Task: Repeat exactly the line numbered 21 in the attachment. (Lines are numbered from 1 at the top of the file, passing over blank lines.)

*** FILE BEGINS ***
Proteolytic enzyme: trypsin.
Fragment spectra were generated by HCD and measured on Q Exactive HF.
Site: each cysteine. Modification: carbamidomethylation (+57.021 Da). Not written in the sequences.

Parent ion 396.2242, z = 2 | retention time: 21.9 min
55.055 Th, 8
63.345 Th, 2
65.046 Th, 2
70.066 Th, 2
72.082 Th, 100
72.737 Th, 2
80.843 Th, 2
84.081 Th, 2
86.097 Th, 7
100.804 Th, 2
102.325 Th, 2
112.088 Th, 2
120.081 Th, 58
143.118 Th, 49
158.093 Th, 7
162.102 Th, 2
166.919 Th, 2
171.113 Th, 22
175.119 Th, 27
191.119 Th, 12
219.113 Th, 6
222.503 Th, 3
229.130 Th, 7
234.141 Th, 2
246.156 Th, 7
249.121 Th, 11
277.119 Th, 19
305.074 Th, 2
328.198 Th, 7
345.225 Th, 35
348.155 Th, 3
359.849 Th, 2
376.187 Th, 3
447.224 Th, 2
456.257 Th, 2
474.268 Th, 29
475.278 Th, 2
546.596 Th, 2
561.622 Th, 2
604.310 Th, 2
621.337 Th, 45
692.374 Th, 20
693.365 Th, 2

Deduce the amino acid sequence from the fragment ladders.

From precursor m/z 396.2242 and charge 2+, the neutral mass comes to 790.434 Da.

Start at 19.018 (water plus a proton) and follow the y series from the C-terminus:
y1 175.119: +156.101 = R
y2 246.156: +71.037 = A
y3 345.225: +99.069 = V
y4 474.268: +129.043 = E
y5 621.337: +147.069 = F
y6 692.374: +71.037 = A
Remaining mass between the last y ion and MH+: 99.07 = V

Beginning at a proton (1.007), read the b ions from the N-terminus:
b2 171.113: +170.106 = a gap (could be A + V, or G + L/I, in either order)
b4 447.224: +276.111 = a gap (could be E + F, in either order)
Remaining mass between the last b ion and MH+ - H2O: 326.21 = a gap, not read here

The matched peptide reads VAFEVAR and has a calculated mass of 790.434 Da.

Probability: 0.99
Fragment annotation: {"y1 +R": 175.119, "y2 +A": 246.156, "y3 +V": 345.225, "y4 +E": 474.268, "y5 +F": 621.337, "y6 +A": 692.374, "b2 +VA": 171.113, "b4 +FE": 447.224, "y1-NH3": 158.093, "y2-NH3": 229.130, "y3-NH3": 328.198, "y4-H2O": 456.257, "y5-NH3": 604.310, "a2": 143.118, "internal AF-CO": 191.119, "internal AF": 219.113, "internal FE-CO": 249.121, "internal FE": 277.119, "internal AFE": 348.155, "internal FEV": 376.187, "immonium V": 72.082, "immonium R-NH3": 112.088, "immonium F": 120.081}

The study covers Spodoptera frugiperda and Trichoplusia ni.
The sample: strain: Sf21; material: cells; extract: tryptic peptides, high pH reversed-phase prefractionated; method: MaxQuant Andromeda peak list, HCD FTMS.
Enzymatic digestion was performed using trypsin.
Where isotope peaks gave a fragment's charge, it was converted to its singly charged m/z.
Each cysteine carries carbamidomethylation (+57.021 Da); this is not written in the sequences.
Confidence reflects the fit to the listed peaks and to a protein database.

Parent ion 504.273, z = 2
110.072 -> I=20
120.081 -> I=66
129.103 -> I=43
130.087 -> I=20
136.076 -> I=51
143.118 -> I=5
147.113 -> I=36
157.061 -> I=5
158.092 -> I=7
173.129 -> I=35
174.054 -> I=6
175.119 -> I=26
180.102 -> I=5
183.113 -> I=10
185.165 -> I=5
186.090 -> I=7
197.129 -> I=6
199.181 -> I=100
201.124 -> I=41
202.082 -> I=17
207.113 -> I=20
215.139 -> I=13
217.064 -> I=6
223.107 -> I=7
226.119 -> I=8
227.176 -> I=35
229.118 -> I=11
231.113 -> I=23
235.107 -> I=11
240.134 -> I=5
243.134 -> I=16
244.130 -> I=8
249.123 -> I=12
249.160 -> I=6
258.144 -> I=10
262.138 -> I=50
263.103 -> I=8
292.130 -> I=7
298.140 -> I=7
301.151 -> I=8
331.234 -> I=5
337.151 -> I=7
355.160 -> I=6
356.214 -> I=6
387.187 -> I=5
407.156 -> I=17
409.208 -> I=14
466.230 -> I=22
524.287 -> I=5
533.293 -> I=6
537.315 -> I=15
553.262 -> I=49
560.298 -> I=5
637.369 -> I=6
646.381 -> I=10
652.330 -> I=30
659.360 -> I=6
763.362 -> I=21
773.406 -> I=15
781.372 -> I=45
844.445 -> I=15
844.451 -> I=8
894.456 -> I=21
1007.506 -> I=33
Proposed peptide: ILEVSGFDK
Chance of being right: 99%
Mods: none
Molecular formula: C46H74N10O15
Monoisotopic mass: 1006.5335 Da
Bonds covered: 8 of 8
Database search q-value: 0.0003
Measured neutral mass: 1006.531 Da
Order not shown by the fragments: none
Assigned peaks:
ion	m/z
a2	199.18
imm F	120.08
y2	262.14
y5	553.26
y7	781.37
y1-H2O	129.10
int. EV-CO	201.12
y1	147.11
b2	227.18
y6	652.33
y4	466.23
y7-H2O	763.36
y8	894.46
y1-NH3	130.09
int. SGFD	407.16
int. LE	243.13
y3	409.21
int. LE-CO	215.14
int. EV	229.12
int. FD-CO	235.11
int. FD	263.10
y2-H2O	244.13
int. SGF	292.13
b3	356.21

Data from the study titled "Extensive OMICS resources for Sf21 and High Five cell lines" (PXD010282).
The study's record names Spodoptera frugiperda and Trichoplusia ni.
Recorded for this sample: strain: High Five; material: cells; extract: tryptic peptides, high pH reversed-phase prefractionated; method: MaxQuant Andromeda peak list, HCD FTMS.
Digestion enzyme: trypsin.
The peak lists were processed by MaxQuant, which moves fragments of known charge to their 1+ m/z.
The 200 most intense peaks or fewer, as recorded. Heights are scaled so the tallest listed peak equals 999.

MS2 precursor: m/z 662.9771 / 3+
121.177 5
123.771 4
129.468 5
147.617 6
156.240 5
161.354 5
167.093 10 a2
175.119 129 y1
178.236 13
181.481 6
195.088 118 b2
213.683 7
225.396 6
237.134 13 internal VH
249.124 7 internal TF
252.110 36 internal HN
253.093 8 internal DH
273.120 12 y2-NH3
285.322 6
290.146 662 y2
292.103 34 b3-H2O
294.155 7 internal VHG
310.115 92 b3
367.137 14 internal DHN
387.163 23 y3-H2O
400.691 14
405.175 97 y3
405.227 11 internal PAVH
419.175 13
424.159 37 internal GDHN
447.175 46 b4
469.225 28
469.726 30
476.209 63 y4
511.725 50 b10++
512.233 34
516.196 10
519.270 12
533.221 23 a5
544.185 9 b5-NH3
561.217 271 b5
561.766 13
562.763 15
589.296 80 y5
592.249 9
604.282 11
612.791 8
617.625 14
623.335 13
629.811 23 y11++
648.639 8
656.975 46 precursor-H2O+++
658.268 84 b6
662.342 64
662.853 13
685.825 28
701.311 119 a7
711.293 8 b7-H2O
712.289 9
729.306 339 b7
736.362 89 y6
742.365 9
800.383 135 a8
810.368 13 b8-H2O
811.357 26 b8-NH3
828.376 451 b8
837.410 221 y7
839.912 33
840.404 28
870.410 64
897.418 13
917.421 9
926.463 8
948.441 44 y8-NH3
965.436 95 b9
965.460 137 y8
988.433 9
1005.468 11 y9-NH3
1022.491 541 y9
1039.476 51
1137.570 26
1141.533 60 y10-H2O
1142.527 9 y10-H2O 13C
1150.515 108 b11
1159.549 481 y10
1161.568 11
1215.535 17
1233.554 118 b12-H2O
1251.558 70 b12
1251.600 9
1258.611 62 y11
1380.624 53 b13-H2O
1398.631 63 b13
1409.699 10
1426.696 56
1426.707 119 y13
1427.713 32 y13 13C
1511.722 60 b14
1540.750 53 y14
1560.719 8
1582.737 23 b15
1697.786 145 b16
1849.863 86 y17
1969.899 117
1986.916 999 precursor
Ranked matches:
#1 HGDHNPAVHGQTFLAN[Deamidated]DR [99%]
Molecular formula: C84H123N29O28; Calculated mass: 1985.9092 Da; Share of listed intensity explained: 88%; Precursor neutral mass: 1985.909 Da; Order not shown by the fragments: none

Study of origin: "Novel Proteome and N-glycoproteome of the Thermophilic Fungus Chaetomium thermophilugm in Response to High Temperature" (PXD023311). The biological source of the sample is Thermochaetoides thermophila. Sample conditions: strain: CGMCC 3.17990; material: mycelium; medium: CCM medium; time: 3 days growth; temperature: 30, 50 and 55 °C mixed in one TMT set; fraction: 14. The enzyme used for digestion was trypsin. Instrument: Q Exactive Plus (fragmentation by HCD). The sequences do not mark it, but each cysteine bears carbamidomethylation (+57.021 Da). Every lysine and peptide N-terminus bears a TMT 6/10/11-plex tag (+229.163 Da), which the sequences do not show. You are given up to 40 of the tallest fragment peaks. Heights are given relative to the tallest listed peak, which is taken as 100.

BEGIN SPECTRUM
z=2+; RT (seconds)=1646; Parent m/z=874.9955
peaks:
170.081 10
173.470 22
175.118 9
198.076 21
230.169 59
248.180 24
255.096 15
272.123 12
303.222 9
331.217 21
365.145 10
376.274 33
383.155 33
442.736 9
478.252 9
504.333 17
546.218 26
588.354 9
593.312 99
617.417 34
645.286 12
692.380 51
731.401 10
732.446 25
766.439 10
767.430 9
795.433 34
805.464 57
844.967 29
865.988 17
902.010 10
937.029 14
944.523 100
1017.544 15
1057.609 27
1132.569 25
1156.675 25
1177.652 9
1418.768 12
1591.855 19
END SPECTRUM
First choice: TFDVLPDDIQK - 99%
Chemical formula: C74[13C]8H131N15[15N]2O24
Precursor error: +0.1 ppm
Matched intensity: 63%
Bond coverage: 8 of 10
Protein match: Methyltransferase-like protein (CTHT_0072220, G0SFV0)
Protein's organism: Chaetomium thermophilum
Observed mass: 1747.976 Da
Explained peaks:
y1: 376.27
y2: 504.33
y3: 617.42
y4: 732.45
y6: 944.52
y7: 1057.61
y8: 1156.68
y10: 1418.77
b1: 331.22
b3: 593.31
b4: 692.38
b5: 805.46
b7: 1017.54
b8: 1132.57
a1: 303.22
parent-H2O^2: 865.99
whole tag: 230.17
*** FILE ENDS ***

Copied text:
166.919 Th, 2